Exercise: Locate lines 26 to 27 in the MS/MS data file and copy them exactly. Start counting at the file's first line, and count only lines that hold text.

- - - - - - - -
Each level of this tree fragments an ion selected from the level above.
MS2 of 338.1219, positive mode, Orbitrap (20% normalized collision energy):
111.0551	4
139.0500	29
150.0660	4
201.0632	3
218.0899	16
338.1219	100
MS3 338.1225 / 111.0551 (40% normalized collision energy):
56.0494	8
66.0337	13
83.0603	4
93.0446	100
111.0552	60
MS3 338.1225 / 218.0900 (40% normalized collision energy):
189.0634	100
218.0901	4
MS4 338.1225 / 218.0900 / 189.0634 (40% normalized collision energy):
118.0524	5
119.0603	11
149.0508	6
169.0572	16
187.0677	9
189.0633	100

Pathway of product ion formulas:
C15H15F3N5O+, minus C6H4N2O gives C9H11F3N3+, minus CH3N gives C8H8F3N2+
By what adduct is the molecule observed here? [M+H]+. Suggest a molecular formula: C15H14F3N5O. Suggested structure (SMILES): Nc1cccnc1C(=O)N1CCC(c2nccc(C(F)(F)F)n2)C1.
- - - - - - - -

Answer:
C15H15F3N5O+, minus C6H4N2O gives C9H11F3N3+, minus CH3N gives C8H8F3N2+
By what adduct is the molecule observed here? [M+H]+. Suggest a molecular formula: C15H14F3N5O. Suggested structure (SMILES): Nc1cccnc1C(=O)N1CCC(c2nccc(C(F)(F)F)n2)C1.